June 06, 2020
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Race aims to end domestic violence Walkers, runners turn out to raise funds, awareness for New Hope for Women

ROCKLAND – New Hope For Women supporters were off and running – or walking – to raise money Saturday for the nonprofit domestic abuse organization and to increase public awareness of the problem.

The annual Family Walk & Race to End Domestic Abuse is New Hope’s largest fund-raiser, next to its annual appeal, fund developer Karen Grove said Friday. New Hope usually raises $10,000 in the one-day event.

Races also were held Saturday in Bangor, Bar Harbor, Belfast, Boothbay, Calais, Guilford, Skowhegan and Vinalhaven as part of the Maine Coalition to End Domestic Violence. October is Domestic Violence Awareness Month.

New Hope For Women, based in Rockland, provides services to women and men in Knox, Lincoln and Waldo counties who are victims of domestic abuse. There are outreach offices in Damariscotta and Belfast.

Grove commented Friday that this was an unusual year, pointing to the terrorist attacks on Sept. 11. Normally, 50 people sign up for the race beforehand, but only one person had done so.

On the day of the race, however, the 16 runners and walkers helped raise $7,100 in Rockland and from Rockland businesses, Grove said Saturday. She did not yet have the amounts raised in Belfast and Vinalhaven.

At the Rockland event, the Rev. Glen Rainsley, pastor of the Congregational church in Camden, won first prize for raising the most funds. His $2,500 donation earned him a night at the Samoset Resort for two and dinner at Marcel’s restaurant.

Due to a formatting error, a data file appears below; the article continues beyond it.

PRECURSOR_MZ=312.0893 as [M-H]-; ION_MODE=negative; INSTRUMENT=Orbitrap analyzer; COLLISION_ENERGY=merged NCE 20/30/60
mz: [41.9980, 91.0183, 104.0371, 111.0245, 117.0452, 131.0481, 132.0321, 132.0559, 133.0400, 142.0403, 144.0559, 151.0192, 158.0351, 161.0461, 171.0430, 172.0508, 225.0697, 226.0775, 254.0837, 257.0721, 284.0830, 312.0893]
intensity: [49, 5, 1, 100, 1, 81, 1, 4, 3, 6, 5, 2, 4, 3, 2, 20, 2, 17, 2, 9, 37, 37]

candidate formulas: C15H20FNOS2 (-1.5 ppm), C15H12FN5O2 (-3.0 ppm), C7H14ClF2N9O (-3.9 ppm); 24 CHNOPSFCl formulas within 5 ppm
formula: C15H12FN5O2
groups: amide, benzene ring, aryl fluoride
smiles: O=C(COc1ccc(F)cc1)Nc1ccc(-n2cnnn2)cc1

New Hope’s annual operating costs of $700,000 are partially funded by the state, which pays between 65 percent and 70 percent, Grove said. The remainder is raised by the organization through the annual appeal, the race and other fund-raisers.

The nonprofit organization has a staff of 17 who manage several programs, and 45 volunteers who work the domestic abuse hot line 24 hours a day, 365 days a year.

The need for services seems to be growing as the numbers of clients increase each year.

In fiscal year 2001, New Hope had 894 clients, 25 of whom were men; in 2000, there were 825 served and in 1999, 755.

“That’s a huge jump,” Grove said, “[and] the level of violence is greater than it has been in the past. The damage is a lot worse.”

One of New Hope’s court advocates, who did not want to be identified, said that there are an increasing number of children being hurt in domestic cases.

Several of the services offered by New Hope are counseling for battered women, men and children, safe homes and court advocacy.

Besides about 13 safe homes, where victims can seek temporary refuge, the organization has four apartments that are used for transitional housing. The apartments are available to women and their children for up to 24 months. All apartments are occupied, she said.

Safe homes are located at area residences where people have offered a room to someone in need for up to three days. Residents involved in the program are required to complete 36 hours of training.

“We may call you on a cold, February night,” Grove said, referring to safe home volunteers.

New Hope also offers a program for perpetrators, called Time For Change. It involves several sessions where offenders learn how to change their behavior.

In an attempt to educate the public about domestic abuse, New Hope has a school-based program to teach youngsters about nonviolent, healthy relationships and tolerance. The New Hope staff works with guidance counselors and school administrators, Grove said.

In addition, there is a community education program, which involves speaking to service clubs and businesses about domestic violence.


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